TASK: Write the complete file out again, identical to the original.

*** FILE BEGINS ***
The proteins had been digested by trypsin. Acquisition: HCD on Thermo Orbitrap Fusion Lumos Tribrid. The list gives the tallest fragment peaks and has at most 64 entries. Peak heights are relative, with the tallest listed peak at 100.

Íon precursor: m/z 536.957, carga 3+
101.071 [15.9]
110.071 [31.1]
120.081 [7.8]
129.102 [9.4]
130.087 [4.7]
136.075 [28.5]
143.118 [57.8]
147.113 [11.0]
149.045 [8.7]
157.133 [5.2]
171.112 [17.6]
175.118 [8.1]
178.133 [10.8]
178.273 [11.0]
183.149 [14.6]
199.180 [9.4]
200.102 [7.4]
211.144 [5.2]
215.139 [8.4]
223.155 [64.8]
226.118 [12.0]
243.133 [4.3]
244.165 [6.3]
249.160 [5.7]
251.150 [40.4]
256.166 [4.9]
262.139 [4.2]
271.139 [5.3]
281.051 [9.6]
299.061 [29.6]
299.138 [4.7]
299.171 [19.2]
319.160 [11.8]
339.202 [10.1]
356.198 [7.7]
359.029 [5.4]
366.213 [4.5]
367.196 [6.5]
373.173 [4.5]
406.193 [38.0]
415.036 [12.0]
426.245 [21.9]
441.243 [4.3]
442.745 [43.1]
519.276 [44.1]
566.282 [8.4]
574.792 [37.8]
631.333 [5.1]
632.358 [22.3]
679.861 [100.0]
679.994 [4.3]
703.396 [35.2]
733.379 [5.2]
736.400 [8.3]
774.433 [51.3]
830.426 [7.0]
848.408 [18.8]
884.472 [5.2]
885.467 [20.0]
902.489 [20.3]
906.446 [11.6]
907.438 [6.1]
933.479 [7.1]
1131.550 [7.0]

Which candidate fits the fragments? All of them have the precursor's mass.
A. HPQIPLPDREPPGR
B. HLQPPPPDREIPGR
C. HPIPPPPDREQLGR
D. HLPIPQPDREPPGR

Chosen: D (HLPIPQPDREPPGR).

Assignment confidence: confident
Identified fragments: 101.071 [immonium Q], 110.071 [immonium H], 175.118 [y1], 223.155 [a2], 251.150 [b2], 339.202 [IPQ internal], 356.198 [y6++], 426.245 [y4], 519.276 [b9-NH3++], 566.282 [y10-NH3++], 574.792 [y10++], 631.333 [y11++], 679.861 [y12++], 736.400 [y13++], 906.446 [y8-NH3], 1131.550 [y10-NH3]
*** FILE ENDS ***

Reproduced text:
The proteins had been digested by trypsin. Acquisition: HCD on Thermo Orbitrap Fusion Lumos Tribrid. The list gives the tallest fragment peaks and has at most 64 entries. Peak heights are relative, with the tallest listed peak at 100.

Íon precursor: m/z 536.957, carga 3+
101.071 [15.9]
110.071 [31.1]
120.081 [7.8]
129.102 [9.4]
130.087 [4.7]
136.075 [28.5]
143.118 [57.8]
147.113 [11.0]
149.045 [8.7]
157.133 [5.2]
171.112 [17.6]
175.118 [8.1]
178.133 [10.8]
178.273 [11.0]
183.149 [14.6]
199.180 [9.4]
200.102 [7.4]
211.144 [5.2]
215.139 [8.4]
223.155 [64.8]
226.118 [12.0]
243.133 [4.3]
244.165 [6.3]
249.160 [5.7]
251.150 [40.4]
256.166 [4.9]
262.139 [4.2]
271.139 [5.3]
281.051 [9.6]
299.061 [29.6]
299.138 [4.7]
299.171 [19.2]
319.160 [11.8]
339.202 [10.1]
356.198 [7.7]
359.029 [5.4]
366.213 [4.5]
367.196 [6.5]
373.173 [4.5]
406.193 [38.0]
415.036 [12.0]
426.245 [21.9]
441.243 [4.3]
442.745 [43.1]
519.276 [44.1]
566.282 [8.4]
574.792 [37.8]
631.333 [5.1]
632.358 [22.3]
679.861 [100.0]
679.994 [4.3]
703.396 [35.2]
733.379 [5.2]
736.400 [8.3]
774.433 [51.3]
830.426 [7.0]
848.408 [18.8]
884.472 [5.2]
885.467 [20.0]
902.489 [20.3]
906.446 [11.6]
907.438 [6.1]
933.479 [7.1]
1131.550 [7.0]

Which candidate fits the fragments? All of them have the precursor's mass.
A. HPQIPLPDREPPGR
B. HLQPPPPDREIPGR
C. HPIPPPPDREQLGR
D. HLPIPQPDREPPGR

Chosen: D (HLPIPQPDREPPGR).

Assignment confidence: confident
Identified fragments: 101.071 [immonium Q], 110.071 [immonium H], 175.118 [y1], 223.155 [a2], 251.150 [b2], 339.202 [IPQ internal], 356.198 [y6++], 426.245 [y4], 519.276 [b9-NH3++], 566.282 [y10-NH3++], 574.792 [y10++], 631.333 [y11++], 679.861 [y12++], 736.400 [y13++], 906.446 [y8-NH3], 1131.550 [y10-NH3]